“I could read him though and thought he was trying to bluff me.
“His bet left him with less than 200,000 and I thought for about three minutes before I moved all-in.”
Opsina got caught.
He showed Pham a pair of nines and let his hand go.
A few hands later, Pham won the tournament and found a new game to add to his limited repertoire.
Khe Sanh, a former US Marine base during the Vietnam War
Pham started playing poker in 2008 and mostly played no-limit Hold'em with the occasional round of limit Hold'em.
From Saigon to HVAC
Pham, who's now 40, grew up too poor to ever consider gambling.
Pham was born at the tail-end of the Vietnam War and his father --who was a lieutenant and pilot for the South Vietnamese Army-- was jailed in a labor camp.
The rest of Pham family resorted to selling anything they could at local markets.
After graduating from high school, Pham dedicated himself to helping his family sell and deliver rice and other goods.
The Phams kept working in the market until 2000, when the United States offered the Pham family refugee status.
They relocated to Minnesota and Pham went to a technical college.
Pham attended for a few years but dropped out after he was offered a well-paying job with an air-conditioning repair company.
For the first time in his life, Pham had a little extra money and decided to give poker a try in 2008.
Pham jumped into a $15/$30 NLHE cash game but things didn’t go well.
Pham's poker career is doing much better now.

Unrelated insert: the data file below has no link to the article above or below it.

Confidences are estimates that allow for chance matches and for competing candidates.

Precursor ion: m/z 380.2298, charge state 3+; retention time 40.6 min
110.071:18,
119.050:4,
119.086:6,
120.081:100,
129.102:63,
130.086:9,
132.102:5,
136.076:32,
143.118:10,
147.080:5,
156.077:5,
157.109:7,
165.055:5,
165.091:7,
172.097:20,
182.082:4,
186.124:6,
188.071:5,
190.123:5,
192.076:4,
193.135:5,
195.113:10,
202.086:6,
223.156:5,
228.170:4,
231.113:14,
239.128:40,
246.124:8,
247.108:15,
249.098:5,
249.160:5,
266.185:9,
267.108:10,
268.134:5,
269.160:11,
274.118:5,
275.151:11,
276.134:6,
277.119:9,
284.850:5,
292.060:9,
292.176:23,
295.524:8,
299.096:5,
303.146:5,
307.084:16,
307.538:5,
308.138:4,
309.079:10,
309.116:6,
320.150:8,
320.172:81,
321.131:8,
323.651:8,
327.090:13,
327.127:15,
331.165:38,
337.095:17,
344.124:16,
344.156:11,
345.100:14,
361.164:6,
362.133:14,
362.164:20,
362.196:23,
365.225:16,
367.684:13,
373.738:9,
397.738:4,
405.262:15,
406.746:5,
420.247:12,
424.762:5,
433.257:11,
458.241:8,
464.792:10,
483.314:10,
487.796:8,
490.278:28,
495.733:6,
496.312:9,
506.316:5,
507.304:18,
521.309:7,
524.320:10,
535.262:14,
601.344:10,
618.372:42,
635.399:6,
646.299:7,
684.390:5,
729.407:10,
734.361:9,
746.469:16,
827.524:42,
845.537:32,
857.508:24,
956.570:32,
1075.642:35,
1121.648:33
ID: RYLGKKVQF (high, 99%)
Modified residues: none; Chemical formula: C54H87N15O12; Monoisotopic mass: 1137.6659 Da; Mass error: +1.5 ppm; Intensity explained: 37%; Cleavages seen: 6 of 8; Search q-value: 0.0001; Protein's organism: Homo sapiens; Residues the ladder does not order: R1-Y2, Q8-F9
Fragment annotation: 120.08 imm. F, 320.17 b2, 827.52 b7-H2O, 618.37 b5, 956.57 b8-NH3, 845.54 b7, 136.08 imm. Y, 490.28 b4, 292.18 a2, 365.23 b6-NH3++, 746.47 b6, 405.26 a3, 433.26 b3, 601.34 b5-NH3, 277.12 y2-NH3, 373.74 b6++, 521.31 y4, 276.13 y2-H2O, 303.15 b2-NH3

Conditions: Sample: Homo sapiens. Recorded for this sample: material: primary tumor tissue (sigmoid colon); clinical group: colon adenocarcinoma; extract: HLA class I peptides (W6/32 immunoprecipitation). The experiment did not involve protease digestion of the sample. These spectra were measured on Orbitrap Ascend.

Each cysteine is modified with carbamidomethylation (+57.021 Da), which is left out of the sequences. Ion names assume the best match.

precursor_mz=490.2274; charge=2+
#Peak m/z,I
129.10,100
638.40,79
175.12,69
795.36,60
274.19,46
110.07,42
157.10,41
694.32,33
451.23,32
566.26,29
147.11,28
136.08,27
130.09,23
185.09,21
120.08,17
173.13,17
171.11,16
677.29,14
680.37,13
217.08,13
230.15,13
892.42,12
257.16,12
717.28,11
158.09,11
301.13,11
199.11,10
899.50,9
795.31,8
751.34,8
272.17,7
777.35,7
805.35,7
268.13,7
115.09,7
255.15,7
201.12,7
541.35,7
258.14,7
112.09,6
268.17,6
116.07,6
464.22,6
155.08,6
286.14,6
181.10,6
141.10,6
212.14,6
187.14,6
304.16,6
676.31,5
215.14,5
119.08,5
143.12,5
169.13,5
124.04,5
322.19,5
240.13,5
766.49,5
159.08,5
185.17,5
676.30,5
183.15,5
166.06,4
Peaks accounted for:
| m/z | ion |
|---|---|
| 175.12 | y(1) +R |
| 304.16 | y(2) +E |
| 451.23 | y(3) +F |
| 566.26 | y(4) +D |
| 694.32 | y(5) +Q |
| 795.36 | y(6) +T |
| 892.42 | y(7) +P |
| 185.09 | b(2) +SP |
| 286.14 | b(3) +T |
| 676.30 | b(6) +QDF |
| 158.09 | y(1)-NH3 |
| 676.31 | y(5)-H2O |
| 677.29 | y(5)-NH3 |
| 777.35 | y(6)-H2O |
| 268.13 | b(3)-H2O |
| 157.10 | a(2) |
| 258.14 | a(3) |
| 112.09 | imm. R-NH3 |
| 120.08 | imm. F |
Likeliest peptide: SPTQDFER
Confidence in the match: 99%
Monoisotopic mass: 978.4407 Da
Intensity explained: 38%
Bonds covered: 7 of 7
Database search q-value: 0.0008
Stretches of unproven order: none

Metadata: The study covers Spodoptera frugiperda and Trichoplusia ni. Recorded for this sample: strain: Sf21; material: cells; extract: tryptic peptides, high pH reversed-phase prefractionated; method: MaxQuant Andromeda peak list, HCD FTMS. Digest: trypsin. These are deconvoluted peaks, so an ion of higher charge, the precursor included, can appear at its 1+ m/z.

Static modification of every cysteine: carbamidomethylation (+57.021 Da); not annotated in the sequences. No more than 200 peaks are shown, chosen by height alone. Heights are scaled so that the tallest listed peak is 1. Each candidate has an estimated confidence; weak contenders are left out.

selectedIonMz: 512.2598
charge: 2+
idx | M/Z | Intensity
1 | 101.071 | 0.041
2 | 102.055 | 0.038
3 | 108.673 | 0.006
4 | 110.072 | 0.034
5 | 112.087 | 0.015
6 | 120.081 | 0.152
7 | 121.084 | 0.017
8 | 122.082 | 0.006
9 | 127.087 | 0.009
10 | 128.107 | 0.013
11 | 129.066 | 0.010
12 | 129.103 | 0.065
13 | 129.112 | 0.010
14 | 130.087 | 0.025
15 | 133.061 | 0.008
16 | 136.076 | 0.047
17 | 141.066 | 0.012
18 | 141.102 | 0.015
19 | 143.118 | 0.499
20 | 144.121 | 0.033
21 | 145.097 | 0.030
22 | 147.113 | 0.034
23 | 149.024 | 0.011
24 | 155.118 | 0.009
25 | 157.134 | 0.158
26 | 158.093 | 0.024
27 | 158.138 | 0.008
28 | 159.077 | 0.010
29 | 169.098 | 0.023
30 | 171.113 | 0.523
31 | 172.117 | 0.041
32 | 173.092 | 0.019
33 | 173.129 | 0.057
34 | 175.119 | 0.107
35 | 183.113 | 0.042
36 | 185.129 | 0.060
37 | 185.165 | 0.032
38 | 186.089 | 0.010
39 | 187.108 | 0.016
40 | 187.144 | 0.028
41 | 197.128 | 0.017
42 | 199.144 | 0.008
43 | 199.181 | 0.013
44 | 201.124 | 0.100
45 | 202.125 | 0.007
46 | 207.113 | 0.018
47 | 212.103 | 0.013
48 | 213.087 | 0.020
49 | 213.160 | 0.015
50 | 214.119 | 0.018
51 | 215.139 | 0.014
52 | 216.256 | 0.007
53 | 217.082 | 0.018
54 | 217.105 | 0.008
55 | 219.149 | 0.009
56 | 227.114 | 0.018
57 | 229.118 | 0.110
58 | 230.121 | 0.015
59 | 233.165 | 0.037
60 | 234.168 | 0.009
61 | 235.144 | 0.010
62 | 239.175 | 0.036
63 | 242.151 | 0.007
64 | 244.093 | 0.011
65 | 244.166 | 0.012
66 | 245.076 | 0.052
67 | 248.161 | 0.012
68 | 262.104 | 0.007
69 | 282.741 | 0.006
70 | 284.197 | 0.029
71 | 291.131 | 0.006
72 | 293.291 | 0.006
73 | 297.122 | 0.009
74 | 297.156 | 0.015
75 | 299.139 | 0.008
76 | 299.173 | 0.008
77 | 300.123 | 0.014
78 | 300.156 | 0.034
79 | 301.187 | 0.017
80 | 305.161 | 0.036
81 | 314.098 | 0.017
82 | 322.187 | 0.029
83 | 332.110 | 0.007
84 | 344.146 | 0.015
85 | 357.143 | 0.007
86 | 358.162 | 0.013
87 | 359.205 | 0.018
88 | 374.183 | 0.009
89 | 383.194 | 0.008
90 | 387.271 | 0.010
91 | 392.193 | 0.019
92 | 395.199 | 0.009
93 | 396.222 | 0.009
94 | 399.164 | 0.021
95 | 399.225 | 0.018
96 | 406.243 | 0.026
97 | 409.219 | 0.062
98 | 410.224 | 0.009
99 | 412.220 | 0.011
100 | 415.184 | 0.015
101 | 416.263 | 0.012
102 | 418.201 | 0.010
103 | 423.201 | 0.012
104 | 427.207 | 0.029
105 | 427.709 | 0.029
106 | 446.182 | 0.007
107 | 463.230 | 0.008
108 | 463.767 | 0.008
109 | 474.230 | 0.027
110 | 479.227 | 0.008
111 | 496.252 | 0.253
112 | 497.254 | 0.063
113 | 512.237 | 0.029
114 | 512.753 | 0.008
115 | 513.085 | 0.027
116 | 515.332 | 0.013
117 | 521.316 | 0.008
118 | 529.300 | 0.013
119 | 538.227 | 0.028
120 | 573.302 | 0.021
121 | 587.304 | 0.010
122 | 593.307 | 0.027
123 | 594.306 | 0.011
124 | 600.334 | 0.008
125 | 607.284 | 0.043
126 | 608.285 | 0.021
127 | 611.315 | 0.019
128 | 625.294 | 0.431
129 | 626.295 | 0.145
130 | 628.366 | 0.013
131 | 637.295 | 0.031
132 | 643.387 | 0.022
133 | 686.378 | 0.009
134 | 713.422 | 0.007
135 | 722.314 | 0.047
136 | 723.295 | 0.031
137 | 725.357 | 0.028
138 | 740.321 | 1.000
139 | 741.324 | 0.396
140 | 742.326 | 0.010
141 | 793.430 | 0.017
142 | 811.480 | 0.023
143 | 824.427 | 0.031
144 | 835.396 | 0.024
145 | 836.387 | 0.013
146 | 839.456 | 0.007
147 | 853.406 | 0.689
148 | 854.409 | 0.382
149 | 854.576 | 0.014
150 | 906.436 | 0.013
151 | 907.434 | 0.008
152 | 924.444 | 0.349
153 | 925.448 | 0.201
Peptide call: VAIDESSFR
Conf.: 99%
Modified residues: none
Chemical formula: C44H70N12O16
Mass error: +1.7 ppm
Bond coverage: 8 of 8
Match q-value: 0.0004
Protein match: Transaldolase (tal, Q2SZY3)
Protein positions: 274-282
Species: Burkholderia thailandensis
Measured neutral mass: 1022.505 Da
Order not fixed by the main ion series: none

“I lost a lot of money,” Pham said. “Sometimes I lost about a couple thousand a night.
“I lost so many times. Every time I played I lost.”
Pham didn’t relent and after about six months, he became a break-even player.
Then Pham decided to give tournaments a shot.
It went better than the cash games, in one of his first tournaments --a $230 NLHE event-- Pham finished second for $10,339.
Taking a Break to Work
Then Pham’s poker career took a hiatus.
“I opened up a nail salon with my girlfriend and things got too busy,” Pham said.
“After [my day job] I’d go back and work in the nail salon.
“I didn’t have time to play poker.”
Pham, his girlfriend and their nail salon stuck together for about four years before they parted ways.
“I broke up with my girlfriend and gave everything up,” Pham said. “I was free.”
He used his freedom to get back into poker.
Pham picked the game back up quickly and final tabled multiple Mid-States Poker Tour tournaments.
"I made four final tables," Pham said. "But I got three seconds. I played so many cash games that I didn't know how to play heads-up."
Breaking the Curse With a Cookie
His results didn’t go unnoticed and one of Pham’s friends offered to stake him and fly him down to Las Vegas.
A fortunate fortune cookie
On his first trip to Vegas, Pham qualified to the $1,675 WSOP-Circuit Main Event at the Caesars Palace for just $200.
Before that event, Pham felt he was cursed and the best he could do was 2nd place.
Then he had some good fortune.
“I went to a Chinese restaurant the night before the main event,” Pham said.
“I got a fortune cookie at the end and it said, ‘All your dreams will come true.’”
A few days later, Pham won the tournament, got a monkey off his back and won $214,332.
No-Limit Hold’em tournaments became Pham’s favorite game until he commited a very profitable mistake a few days ago.
“Deuce-to-Seven’s my favourite game now,” Pham laughed. “It’s pretty easy.”